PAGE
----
Any way you look at it, Hanukka is not exactly the healthiest or the most slimming holiday.
You could eliminate the oil, and many do, by baking the doughnuts or latkes in the oven instead of frying them, but what is the point? Eating a baked doughnut or a baked latke on Hanukka has the same religious symbolism as eating a hard-boiled egg. The oil is the whole point! Here are some practical tips to help minimize the impact Hanukka will have on your cholesterol level and your waistline.
Use healthier oil. For deep frying (doughnuts and latkes), the healthiest options are light olive oil (“light” refers to color), nut oil (almond, hazelnut, walnut, etc.
Peanut oil is also good if you are not allergic), sunflower oil and canola oil. (There is much controversy surrounding canola oil, which I am not going to get into. But whatever its drawbacks, it is low in cholesterol and saturated fats.) As the oil gets healthier, the price goes up accordingly.
Let doughnuts rise, and drain well. Well risen, highly aerated yeast doughnuts retain less oil than those that are dense and insufficiently risen. The oil will drain more quickly and more efficiently from lighter doughnuts. Therefore, let your doughnuts rise well before frying, and let them drain adequately after frying. The end result will be doughnuts that are less oily and less caloric.
Fry at the correct temperature. The correct frying temperature for doughnuts with holes in the center is one to two minutes on each side at 170°. For solid, sufganiyot-type doughnuts, the frying temperature is 150° for four to five minutes on each side. Doughnuts fried at too low a temperature will soak up extra oil. Most importantly, do not heat the oil to the smoking point, as this releases toxic fumes that are harmful to your health.
You may purchase a low-cost insertion cooking thermometer at any kitchenware store for this purpose.
Savory instead of sweet doughnuts.
The tradition is the oil – nobody said anything about its having to be sweet. Instead of the regular sugar-laden variety, try a savory doughnut with one or more of the following fillings – onion, garlic, spices, etc. If you must go the sweet route, use a healthier sweetener, such as honey or silan and stay away from artificial sweeteners.
Use whole-grain flour. It is higher in fiber than white flour and will lessen the caloric shock to your system. Whole grain flour also contains many healthy nutrients that are missing from refined white flour.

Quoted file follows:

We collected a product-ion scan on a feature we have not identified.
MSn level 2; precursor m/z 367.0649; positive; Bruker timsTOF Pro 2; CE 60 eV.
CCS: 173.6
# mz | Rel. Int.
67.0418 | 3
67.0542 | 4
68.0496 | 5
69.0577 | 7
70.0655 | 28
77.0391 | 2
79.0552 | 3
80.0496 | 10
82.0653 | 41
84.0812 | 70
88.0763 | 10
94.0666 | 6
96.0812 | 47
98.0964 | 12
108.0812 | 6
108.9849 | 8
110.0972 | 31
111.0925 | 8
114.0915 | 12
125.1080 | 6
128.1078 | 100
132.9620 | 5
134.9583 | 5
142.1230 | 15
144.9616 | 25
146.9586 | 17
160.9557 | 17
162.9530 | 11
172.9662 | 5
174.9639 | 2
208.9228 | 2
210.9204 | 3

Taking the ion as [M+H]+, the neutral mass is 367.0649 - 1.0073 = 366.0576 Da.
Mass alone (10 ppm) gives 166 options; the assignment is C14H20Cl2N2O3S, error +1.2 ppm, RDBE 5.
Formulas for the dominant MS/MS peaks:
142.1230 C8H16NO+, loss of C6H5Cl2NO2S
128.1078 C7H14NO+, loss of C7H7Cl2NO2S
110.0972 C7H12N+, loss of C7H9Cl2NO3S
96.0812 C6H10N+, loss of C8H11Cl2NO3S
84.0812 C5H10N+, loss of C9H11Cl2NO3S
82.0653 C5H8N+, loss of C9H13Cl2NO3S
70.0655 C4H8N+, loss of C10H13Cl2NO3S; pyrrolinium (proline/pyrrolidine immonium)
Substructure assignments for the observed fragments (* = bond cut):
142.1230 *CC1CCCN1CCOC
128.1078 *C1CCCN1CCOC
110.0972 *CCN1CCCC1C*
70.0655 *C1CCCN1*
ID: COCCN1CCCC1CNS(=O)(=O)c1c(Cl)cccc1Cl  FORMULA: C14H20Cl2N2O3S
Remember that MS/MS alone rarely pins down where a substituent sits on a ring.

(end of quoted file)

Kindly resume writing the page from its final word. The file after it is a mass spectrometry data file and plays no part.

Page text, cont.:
Remember, Hanukka is only once a year. Many people spend months dreading Hanukka and the effect it will have on their figure and health. Even if you binge, it is only for eight days. The damage you can do in eight days is easily reversible.
Sometimes allowances must be made for “soul-food” – i.e., food that is healthy for the soul as much as for food that is healthy for the body.
This fried honey puff is traditionally eaten on Hanukka by the Sephardic community, especially those originating from Spain, Greece and Turkey.
✔ 2 tsp. instant dry yeast
✔ 1 cup warm water
✔ ½ tsp. sugar
✔ ¼ tsp. salt
✔ 1 egg
✔ 2 cups flour
✔ 1 cup sugar
✔ ½ cup honey
✔ ¾ cup water
✔ 1 Tbsp. lemon juice
Mix batter ingredients until smooth. Leave to rise for 1 hour, covered. While it is rising, prepare the syrup. Mix syrup ingredients in a pan and bring to a boil, stirring only until sugar is dissolved. After boiling point, lower heat and boil for 5 minutes more. Let cool and set aside. Stir down batter mixture. Fill a wok/pan with oil 3 to 5 cm. deep and heat to about 190°.
Dip tablespoon in hot oil and then use it to scoop up a spoonful of batter. Drop the batter into the oil (you may wet your hand to help get it off the spoon and into the oil).
The batter puffs to twice the size. Fry until golden brown. Remove from oil and drain on paper towel. Completely dip into syrup and let excess drain away. Coat generously with cinnamon and eat while warm.
Master baker Les Saidel, is the owner of Saidels Bakery (http://www.saidels.com), specializing in hand-made, organic health breads and the inventor of Rambam Bread.
He also works as a consultant in the fields of cereal chemistry, health and nutrition..